CHARLESTON, W.Va. — Two high-profile public figures in West Virginia are weighing in on the brief statewide public teachers strike and the circumstances that led up to the two-day work stoppage.
U.S. Senator Joe Manchin told MetroNews Thursday the collapse of the omnibus education reform proposal was a direct result of a failure by state lawmakers to lay the groundwork for establishing broad support for fundamental change to West Virginia’s long-established approach to public education.
“You don’t do major reform, policy changes, for the whole education system in a 60-day session without public hearings. There should have been a whole year of going out and speaking to the public,” he said. “You can’t have these changes, unless you’re willing to put the time into it, community by community, over a year, and then go back into the session with all your facts. And, this is what you’ve heard in your input. And, I think it would have been a different bill then what you saw them trying to push down to the people of West Virginia. And, the teachers were right in pushing back because it was not fair to the kids.”
Manchin recalled his skepticism, during his time as the state’s governor, about charter schools or education savings accounts being established in West Virginia, saying there were practical concerns about diverting limited resources to such schools, as well as questions about fundamental fairness.
“We had counties that were underperforming. I just couldn’t pick one school and say ‘I’ll make a charter here and leave everybody else behind, and I’m going to take the money away from the regular public school system and use it for something different.’ I just thought that all the schools in that county should be lifted up, so the kids would have an equal opportunity and, basically, a good education. And, there’s a way to do that. I support people that have home-schooling. I support private schools. I just don’t support them with public dollars,” said Manchin.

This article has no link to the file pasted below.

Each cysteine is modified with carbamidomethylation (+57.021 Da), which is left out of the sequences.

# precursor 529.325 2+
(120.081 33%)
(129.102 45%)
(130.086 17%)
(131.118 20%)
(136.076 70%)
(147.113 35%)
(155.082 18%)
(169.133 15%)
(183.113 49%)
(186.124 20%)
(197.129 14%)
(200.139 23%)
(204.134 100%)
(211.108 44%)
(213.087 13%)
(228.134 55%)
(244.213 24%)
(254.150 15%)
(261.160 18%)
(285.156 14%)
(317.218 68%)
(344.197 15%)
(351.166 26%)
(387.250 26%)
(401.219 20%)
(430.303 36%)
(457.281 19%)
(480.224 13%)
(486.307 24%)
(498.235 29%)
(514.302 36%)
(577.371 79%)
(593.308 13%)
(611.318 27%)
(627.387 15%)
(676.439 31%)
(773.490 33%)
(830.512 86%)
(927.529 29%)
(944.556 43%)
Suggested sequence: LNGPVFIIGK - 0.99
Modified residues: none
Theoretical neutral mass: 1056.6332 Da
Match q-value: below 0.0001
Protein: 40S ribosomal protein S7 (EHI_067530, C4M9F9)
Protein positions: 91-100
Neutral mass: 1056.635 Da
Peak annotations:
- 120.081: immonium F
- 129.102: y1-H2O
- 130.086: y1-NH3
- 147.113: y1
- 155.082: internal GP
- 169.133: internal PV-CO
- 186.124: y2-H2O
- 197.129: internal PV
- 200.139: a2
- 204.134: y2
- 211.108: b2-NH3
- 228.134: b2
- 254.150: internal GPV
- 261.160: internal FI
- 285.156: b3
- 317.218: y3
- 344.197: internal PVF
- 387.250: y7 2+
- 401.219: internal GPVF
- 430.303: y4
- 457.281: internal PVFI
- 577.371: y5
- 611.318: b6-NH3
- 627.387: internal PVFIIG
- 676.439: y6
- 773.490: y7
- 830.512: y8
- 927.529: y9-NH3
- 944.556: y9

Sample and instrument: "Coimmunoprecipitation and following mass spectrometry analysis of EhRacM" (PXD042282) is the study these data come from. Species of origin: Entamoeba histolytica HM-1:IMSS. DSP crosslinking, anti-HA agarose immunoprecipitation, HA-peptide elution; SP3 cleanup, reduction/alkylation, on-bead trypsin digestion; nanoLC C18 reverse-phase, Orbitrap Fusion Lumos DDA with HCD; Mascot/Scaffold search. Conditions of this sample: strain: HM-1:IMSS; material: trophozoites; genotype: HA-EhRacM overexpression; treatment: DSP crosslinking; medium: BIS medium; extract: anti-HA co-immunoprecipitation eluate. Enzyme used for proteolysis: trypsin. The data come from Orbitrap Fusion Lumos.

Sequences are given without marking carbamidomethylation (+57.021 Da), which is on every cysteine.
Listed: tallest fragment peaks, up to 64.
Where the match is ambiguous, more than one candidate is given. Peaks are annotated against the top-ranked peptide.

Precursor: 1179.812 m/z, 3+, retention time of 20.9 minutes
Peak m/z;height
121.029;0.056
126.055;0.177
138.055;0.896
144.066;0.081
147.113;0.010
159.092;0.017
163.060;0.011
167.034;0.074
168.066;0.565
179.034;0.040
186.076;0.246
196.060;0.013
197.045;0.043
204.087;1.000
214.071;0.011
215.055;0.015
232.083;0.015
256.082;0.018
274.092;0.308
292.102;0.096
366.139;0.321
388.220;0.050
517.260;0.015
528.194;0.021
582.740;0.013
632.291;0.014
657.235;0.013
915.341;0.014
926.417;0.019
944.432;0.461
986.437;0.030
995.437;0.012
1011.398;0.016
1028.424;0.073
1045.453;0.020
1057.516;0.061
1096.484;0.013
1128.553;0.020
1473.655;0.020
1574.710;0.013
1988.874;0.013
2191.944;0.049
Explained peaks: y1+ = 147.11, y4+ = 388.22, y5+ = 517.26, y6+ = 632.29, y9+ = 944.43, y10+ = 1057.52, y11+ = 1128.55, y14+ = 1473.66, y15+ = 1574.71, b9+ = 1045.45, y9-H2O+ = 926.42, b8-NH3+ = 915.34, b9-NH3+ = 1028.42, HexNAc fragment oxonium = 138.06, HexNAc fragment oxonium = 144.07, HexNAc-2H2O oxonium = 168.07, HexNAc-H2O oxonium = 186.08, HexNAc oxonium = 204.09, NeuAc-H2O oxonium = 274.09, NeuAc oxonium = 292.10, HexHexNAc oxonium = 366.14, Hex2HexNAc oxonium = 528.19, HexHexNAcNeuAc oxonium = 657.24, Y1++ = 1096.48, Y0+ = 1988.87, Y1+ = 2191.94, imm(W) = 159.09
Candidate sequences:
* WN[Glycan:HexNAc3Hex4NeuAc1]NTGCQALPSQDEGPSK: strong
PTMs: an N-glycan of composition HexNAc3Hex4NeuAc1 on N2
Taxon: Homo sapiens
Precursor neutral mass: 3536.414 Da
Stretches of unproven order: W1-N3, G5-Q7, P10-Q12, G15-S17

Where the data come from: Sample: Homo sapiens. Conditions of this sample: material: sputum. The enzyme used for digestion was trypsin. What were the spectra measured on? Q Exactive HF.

On Thursday’s edition of MetroNews “Talkline,” West Virginia Attorney General Patrick Morrisey answered critics who say he should have taken action against teachers who, as a matter of established law, were conducting an illegal strike, for the second time in two years, during this week’s walkout.
“The reality is that this is something that required local school boards to take action or state school boards to take action. That’s what happens in a lot of areas of law but we’re limited, in many respects, in terms of what we can do, directly,” he said. “Historically, we’ve been involved more as an amicus (impartial adviser to a court) because we don’t typically represent the local school authorities. The state school board we represent, directly but, as you know, there’s client-attorney relationships, and so, that’s up to the state school board.”
Morrisey said he supports the concept of charters schools, which he said may not be appropriate in some of the more rural areas of the state but could be useful in more-heavily populated urban settings, where a significant number of parents likely would welcome alternatives to their local school systems. He also said a legislative debate about charter schools does not justify an extreme reaction, such as a statewide strike, by those who oppose certain types of reforms that may require the use of public funds.
Public school teachers in West Virginia returned to school Thursday, after lawmakers in the state House declared the education reform initiative to be effectively dead for the remainder of the current legislative session, although West Virginia Education Association President Dale Lee later said there was still a slight chance the bill could be revived.
A bill currently under consideration includes a pay raise for teachers, but has no language pertaining either to charter schools or to education savings accounts.